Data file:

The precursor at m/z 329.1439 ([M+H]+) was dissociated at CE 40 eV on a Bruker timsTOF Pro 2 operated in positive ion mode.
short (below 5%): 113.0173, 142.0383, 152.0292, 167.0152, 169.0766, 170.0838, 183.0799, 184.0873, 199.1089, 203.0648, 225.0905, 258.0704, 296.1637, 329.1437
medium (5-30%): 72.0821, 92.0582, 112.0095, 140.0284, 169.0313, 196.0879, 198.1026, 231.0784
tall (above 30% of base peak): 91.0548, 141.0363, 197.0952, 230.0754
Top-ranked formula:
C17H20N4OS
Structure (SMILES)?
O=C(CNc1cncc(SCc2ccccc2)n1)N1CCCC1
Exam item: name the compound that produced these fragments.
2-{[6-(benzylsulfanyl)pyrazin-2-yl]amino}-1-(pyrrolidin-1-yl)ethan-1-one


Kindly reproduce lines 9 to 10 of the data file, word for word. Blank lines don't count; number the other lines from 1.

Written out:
Exam item: name the compound that produced these fragments.
2-{[6-(benzylsulfanyl)pyrazin-2-yl]amino}-1-(pyrrolidin-1-yl)ethan-1-one